http://news.nationalgeographic.com/2016/08/obama-creates-world-s-largest-park-off-hawaii/

The Power of Parks

Hawaii Is Now Home to an Ocean Reserve Twice the Size of Texas

A 583,000-square-mile “no-take” zone: President Obama just quadrupled the size of a national marine monument off northwestern Hawaii.

Capping a week of 100th anniversary celebrations for the National Park Service, President Barack Obama on Friday turned to the ocean to create the largest protected area anywhere on Earth—a half-million-square-mile arc of remote Pacific waters known for both exceptional marine life and importance to native Hawaiian culture.

The Papah?naumoku?kea Marine National Monument, established in 2006 by President George W. Bush, already covered 140,000 square miles of ocean around the uninhabited northwestern islands of Hawaii, Obama’s home state. (Learn about the name and how to pronounce it.)

Obama more than quadrupled Papah?naumoku?kea’s size, to 582,578 square miles, an area larger than all the national parks combined. Using his executive authority under the U.S. Antiquities Act, he extended most of the monument’s boundary—and its prohibition of commercial fishing—out to the 200-mile limit of the exclusive economic zone (EEZ).(Read about a monument established this week in the Maine woods.)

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Go there and read in wonderment. More next week.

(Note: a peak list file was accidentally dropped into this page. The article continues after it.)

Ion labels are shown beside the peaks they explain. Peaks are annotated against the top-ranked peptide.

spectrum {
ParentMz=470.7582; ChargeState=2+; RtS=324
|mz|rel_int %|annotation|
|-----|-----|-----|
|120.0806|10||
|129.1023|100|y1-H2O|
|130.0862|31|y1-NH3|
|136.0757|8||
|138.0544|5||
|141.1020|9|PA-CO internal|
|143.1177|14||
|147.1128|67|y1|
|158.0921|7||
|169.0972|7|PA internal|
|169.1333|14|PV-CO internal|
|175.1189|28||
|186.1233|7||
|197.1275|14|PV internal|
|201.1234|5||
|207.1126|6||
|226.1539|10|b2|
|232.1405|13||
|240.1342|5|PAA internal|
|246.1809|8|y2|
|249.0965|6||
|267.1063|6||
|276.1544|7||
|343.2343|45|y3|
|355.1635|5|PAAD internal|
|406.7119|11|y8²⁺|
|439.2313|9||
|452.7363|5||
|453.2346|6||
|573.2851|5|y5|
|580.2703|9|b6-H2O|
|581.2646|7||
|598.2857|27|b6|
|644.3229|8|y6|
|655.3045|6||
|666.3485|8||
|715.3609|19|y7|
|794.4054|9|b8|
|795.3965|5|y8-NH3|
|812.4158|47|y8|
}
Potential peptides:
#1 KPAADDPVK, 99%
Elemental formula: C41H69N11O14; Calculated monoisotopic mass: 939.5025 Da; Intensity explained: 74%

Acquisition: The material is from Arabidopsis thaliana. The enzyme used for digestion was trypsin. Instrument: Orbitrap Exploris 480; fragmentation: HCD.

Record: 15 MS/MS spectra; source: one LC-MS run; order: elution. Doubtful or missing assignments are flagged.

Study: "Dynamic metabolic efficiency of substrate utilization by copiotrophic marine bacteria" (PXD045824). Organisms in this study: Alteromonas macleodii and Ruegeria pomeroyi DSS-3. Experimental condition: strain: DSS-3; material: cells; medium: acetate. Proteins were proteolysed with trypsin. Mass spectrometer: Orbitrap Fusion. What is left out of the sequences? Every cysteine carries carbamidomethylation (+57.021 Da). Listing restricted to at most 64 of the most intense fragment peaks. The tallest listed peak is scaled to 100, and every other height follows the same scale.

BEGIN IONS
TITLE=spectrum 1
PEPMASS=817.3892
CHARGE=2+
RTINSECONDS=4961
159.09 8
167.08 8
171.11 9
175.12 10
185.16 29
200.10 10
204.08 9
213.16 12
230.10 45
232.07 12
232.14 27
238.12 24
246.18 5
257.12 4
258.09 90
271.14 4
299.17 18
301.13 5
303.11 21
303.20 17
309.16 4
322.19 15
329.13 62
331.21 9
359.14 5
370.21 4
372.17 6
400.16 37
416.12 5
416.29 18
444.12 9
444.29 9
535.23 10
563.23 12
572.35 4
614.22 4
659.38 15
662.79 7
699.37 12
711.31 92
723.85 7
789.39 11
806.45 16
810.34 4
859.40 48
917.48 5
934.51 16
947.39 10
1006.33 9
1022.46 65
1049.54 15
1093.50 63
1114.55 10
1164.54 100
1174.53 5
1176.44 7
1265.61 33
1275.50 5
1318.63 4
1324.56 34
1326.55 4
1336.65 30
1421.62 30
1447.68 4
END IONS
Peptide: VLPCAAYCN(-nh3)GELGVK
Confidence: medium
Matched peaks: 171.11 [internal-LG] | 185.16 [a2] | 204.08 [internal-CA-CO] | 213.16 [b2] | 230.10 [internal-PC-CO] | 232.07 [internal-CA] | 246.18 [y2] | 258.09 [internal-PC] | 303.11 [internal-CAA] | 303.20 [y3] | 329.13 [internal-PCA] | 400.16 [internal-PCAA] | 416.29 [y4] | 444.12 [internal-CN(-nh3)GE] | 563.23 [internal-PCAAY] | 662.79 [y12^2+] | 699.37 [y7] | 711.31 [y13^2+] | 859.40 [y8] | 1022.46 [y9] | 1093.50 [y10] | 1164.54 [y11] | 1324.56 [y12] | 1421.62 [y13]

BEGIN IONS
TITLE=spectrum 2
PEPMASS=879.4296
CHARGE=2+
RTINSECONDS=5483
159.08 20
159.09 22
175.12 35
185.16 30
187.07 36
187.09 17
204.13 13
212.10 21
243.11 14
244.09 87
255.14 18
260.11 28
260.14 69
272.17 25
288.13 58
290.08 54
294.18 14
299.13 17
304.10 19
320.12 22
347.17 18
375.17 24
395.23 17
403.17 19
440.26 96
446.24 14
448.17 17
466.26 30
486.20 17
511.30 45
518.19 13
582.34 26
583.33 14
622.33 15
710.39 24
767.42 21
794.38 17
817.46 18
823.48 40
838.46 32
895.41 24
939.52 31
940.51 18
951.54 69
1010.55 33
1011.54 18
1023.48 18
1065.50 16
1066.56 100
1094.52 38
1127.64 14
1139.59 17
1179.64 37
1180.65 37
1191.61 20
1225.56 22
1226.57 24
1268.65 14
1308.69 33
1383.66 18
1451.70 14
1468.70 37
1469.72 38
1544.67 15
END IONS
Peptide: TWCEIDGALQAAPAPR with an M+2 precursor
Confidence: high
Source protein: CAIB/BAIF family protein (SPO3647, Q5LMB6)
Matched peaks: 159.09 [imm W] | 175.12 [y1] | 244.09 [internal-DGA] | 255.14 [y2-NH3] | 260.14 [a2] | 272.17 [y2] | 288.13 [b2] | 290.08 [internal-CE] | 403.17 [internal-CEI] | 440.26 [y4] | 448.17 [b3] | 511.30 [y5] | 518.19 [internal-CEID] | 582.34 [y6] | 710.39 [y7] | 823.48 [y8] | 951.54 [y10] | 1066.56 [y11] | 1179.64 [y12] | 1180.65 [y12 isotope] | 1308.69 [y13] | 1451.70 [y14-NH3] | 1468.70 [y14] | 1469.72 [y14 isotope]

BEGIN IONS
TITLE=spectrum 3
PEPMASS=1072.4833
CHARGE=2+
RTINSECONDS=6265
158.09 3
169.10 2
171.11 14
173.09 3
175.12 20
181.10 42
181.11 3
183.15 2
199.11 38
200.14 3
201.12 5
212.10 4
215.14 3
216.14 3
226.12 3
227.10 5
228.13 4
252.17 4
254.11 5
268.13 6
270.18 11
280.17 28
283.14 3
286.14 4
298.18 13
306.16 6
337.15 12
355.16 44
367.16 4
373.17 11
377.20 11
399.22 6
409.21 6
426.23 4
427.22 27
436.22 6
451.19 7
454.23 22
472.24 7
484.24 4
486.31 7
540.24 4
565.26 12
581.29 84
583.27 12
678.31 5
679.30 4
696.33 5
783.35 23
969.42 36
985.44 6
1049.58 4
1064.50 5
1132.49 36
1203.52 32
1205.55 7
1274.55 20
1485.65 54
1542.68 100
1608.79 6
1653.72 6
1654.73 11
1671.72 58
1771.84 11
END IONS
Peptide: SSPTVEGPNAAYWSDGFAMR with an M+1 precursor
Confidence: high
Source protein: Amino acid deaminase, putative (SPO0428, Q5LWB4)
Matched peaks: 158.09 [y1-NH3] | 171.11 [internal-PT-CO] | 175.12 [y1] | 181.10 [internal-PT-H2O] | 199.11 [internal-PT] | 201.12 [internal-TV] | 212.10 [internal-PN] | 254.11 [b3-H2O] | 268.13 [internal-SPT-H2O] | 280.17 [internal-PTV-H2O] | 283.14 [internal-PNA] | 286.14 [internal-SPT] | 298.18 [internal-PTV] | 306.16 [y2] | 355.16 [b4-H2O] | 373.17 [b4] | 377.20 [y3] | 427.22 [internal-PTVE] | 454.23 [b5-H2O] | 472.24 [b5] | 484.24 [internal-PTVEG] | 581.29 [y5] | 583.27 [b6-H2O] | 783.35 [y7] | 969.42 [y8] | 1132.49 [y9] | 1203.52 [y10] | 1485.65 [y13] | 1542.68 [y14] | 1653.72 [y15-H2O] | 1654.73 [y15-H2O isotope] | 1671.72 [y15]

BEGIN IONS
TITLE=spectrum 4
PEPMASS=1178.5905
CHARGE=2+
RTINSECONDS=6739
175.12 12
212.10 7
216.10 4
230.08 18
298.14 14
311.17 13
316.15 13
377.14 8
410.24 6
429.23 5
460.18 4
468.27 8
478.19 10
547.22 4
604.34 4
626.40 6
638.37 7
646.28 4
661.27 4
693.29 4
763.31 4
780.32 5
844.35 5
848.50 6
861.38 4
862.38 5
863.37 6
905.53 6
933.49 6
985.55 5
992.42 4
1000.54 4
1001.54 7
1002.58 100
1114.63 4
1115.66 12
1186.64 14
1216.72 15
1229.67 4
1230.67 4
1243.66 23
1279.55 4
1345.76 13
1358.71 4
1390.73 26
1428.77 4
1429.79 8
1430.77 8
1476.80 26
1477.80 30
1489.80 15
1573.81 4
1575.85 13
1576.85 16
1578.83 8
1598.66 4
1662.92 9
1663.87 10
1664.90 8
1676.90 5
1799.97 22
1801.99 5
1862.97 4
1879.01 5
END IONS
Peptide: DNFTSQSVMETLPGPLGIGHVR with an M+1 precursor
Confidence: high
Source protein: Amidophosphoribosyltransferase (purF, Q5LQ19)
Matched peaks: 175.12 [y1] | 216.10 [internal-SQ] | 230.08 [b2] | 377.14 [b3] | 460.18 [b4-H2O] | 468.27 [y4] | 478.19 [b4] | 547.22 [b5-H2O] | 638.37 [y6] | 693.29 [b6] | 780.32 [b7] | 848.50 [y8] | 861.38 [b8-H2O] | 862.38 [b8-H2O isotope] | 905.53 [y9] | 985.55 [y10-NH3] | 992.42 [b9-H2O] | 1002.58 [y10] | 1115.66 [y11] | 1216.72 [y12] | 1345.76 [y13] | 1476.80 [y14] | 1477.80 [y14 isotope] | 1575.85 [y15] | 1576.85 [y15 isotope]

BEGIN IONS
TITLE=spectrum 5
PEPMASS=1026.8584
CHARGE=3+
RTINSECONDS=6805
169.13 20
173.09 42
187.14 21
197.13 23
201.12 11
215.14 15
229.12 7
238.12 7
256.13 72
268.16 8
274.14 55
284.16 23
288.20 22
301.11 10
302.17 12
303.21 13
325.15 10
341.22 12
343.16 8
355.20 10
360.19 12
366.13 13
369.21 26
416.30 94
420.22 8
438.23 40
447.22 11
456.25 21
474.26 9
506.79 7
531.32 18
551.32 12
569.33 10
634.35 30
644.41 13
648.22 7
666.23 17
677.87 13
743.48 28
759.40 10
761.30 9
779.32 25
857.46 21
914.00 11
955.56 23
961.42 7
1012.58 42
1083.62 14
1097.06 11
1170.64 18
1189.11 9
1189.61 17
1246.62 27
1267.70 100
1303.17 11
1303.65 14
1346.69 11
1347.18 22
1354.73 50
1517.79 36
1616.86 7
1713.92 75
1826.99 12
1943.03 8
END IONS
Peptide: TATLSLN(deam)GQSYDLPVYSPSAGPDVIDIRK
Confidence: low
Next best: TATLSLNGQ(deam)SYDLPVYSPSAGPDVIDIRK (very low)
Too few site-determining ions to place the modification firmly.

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Africa Saved By Trees – Well not all of it but it is a start

This is a really hopeful story.

http://news.yahoo.com/african-region-beats-back-desert-thanks-trees-220830579.html

An African Region Beats Back the Desert, Thanks to Trees

The Sahel region in Northern Africa is sandwiched between the Sahara desert in the north and the savanna in the south, stretching across nearly a dozen countries. It is a hot, dry region where it’s hard to grow most crops, so locals depend on subsistence livestock herds, mostly cattle, sheep, and goats.

Overgrazing has long been blamed for creeping desertification of the Sahel, especially in the wake of devastating droughts in the 1970s and ’80s.

Now, research from South Dakota State University blows both claims out of the water, showing that 84 percent of the watersheds in the Sahel have recovered.

“In the past people have had a negative perception of the Sahel, that the pastoralists are misusing and overgrazing the land, but these findings prove that’s not true,” said Niall Hanan, a savanna ecologist with SDSU who has focused on Africa for the past 25 years.